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Will your next colleague be a cobot?

Turn off the TV and stop stressing over fictional dystopian stories about how machines will destroy the world. Instead, it's time to explore real-world examples of how new technology – cobots – complements humans rather than replaces them.

When doomscrolling on your smartphone, it doesn't take long until you come across a story about AI and killer robots inflicting judgment day on humans or, at the very least, taking your job. However, the reality is we are witnessing the rise of cobots that are collaborating instead of competing with humans.

It’s challenging to think of a movie, TV show, or book where a future world dominated by technology is depicted as being positive or beneficial to humans. But rather than chasing the dystopian vision popularised by fictional stories, there are many positive examples of human and robot collaboration where machines augment some of our capabilities so that we can focus on the skills unique to humans.

Rise of the cobots

Millions of robot lawnmowers and vacuum cleaners are already doing the jobs we all hate around the home to give us more leisure time. The same school of thought is entering the workplace where collaborative robots or cobots are freeing up their human co-workers from the shackles of performing repetitive and mundane tasks. Employees can then focus their efforts on tasks that generate more business value. As a result, humans and cobots are slowly forming a formidable team.

A great example can be found at Ford, where production line employee Dietmar Brauner thought his 30-plus-year career was over after experiencing recurring health issues with his shoulder and wrist. However, his new colleague, a collaborative robot named Robbie, has given him a new lease on life.

Sanofi, one of the world's leading healthcare companies, also embraced cobots on its mission to optimize its packaging lines. However, from a health and safety point of view, human operators picking up a collective weight of between 300 and 700 on every shift was unsustainable, and it was also adding unnecessary risk to its employees.

The new partnership proved successful despite initial safety concerns from operators around the potential dangers of accidental collisions between cobots and human team members. But the robot immediately shut down whenever a human contact approached the machine putting everyone at ease. As a result, the palletizing robots enabled Sanofi to dramatically increase its production rates while also reducing its employees' musculoskeletal disorders so they could focus on tasks that deliver value to the business.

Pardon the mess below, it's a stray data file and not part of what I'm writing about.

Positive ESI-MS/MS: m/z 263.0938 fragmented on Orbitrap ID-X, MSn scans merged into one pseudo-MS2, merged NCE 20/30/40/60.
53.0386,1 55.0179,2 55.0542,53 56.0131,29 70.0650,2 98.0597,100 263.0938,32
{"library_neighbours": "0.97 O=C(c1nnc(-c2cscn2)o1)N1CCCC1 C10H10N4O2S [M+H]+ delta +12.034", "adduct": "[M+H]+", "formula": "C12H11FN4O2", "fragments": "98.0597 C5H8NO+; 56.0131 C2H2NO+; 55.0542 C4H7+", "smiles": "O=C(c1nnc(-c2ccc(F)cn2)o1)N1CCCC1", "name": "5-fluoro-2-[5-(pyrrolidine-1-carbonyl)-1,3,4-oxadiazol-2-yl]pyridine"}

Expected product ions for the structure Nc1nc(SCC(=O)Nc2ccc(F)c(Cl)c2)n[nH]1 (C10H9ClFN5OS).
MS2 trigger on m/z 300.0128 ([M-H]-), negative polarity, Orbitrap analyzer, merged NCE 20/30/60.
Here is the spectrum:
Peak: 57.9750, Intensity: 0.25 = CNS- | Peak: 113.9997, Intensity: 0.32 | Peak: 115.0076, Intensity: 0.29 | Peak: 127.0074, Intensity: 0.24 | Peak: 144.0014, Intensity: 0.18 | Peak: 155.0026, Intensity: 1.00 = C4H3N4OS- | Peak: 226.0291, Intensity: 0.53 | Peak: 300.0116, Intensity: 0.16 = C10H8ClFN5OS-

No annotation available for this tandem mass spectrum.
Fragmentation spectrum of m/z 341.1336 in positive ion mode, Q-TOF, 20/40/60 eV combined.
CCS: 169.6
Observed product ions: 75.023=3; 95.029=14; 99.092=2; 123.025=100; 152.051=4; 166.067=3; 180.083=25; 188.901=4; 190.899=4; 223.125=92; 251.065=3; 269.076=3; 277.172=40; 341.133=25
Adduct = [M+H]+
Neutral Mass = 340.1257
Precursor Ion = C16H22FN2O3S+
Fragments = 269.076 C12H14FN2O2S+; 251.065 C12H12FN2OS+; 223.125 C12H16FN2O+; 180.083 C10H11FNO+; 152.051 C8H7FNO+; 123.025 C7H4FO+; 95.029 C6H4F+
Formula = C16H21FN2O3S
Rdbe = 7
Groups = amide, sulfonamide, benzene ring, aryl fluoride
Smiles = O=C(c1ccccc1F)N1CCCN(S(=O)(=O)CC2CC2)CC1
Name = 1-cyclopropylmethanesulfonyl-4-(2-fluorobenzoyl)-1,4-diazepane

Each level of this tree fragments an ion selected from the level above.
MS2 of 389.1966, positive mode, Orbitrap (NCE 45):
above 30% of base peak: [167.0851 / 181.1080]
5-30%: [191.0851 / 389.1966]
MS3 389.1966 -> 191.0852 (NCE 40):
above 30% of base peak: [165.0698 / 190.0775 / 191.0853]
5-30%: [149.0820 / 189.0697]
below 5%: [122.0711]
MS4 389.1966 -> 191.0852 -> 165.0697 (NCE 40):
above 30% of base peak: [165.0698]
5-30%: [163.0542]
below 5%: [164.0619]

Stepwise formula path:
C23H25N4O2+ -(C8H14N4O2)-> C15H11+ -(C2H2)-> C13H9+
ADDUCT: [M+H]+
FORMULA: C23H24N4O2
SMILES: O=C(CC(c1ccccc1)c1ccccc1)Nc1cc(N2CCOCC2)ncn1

From a productivity standpoint, cobots are not cursed with the affliction of human error. As a result, machines provide much higher levels of repeatability and accuracy than humans when working on repeatable tasks. Furthermore, as AI and ML become more sophisticated, they will gradually become less reliant on programming. In addition, advanced sensors and cameras will contribute to precision, learning, improved performance, and safety.

This way, it's safe to predict that it will become much easier for cobots to replicate human behavior in the same way a human trainee would. Ultimately, the problems cobots can solve in multiple industries have plagued the workplace for decades. Imagine the transformational possibilities resulting from removing monotonous tasks and improving safety standards and quality levels while empowering employees with new skill sets to make a difference in the company.

However, cobots are not isolated to the automotive and manufacturing sectors or warehouses. As the world moves towards sustainable smart farming, agriculture cobots are already helping make lives easier for farmers when harvesting, with much of the human workforce turning its back on manual labor.

With IoT heat sensors, drones, thermal cameras, and 5G connectivity, we are only beginning to understand Agri-tech's possibilities. For example, the collaboration between Universal Robots, Augmentus, and Singrow resulted in integrated AI that was capable of helping to identify flowers and strawberries. A camera-enabled cobot then automatically activates a fan to speed up pollination. Elsewhere, another company called Traptic created a cobot that can pick around 100,000 strawberries a day.

However, with great power comes great responsibility. A quick look inside Amazon's Smart Warehouse reveals how at scale, the speed and accuracy of cobots combined with human workers are transforming order fulfillment for its customers. But the questions about the treatment of their human workers prevent the tech behemoth's business model from being an example that anyone should replicate.

Many are guilty of introducing shiny new technology before identifying the problem. So, before bringing cobots into a business, there needs to be a conversation with employees about identifying the repetitive, mundane, and physically exhausting tasks that everybody hates within the company. Only then can the undeniable human traits of creativity, critical thinking, and strategy go into solution mode.

Collaborative robots do exactly what they say on the proverbial tin. They are designed to collaborate with your teams, not overwork or replace them. So, the bigger question is, what solutions can you create by combining the speed, accuracy, and technical abilities of a robot combined with the problem-solving skills of your human employees? When you have the answers to this question, it will be time to introduce your team to the brave new world of cobots without anyone fearing losing their job.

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